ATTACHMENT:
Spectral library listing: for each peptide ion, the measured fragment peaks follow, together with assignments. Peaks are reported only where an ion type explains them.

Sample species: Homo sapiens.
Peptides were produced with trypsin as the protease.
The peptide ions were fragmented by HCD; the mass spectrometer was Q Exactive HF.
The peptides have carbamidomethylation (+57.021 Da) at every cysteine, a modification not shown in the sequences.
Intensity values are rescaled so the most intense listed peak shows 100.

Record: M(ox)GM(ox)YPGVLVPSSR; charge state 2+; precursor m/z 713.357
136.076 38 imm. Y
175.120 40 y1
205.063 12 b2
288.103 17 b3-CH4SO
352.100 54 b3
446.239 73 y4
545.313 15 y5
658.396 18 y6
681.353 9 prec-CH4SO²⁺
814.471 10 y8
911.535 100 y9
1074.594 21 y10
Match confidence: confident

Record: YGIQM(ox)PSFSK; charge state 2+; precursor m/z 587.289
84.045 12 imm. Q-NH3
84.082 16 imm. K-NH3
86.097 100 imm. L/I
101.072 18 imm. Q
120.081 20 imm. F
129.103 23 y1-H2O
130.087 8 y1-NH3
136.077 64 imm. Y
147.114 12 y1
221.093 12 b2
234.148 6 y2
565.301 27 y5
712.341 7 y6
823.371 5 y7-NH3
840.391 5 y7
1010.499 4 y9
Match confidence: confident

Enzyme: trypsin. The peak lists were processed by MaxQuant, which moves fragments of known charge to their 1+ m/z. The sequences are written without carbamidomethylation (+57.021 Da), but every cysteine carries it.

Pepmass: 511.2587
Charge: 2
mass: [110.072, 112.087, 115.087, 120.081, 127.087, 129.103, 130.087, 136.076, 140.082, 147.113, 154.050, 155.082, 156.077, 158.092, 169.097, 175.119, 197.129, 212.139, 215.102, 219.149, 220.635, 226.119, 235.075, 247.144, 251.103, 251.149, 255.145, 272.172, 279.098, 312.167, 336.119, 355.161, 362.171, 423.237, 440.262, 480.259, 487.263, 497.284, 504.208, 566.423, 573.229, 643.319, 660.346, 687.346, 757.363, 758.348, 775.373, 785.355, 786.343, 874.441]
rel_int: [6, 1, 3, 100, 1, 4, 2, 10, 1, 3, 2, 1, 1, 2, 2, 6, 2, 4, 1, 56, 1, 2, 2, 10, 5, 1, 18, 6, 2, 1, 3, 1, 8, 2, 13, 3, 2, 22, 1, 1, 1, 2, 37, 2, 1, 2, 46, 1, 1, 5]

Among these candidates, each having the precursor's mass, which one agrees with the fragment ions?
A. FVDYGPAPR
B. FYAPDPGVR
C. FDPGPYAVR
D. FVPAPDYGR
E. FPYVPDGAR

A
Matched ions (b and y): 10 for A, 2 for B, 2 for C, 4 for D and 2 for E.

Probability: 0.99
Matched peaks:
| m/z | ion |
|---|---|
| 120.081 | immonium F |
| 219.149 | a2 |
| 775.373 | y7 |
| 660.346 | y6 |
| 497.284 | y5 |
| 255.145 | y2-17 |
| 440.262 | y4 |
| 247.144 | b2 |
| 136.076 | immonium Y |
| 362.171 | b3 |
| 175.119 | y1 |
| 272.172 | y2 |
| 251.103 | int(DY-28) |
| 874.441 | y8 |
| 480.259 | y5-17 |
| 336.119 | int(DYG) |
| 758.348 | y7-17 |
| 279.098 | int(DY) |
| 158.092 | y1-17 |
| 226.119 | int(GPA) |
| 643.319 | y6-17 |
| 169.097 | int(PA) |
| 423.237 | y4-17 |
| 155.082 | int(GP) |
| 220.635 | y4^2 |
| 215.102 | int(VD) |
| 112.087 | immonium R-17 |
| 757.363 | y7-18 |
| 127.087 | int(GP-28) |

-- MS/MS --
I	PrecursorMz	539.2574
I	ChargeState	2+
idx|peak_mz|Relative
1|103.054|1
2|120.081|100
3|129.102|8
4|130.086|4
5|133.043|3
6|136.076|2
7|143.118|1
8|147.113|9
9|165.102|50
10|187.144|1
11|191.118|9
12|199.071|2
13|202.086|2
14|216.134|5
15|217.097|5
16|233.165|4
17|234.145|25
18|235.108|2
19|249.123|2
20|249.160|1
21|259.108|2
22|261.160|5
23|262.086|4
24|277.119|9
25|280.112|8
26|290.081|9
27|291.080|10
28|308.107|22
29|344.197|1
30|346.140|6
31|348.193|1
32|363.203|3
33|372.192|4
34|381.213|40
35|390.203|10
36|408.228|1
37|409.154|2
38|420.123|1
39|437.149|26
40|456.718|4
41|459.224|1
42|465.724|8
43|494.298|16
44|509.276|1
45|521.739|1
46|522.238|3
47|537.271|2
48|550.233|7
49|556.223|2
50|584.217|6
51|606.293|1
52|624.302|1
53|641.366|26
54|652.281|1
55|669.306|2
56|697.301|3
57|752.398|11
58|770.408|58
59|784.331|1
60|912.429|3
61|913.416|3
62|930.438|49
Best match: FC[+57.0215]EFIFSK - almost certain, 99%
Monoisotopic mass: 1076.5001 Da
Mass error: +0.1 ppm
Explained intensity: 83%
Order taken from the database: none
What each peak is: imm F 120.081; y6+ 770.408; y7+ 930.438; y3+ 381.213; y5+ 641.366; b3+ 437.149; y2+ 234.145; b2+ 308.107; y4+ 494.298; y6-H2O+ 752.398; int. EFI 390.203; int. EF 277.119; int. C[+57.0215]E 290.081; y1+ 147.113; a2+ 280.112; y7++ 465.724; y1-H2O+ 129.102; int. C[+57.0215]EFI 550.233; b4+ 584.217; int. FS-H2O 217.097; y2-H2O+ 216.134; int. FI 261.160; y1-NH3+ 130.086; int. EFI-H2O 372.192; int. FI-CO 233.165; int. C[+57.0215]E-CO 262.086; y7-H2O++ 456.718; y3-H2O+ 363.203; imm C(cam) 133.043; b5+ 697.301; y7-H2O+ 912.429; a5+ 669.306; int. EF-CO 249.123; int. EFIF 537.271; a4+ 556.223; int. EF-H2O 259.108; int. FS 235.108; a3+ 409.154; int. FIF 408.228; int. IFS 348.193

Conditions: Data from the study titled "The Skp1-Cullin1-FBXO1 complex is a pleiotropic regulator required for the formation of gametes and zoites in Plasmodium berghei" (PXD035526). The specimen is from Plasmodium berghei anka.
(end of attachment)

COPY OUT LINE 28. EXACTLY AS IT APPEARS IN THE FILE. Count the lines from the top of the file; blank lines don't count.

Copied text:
130.087 8 y1-NH3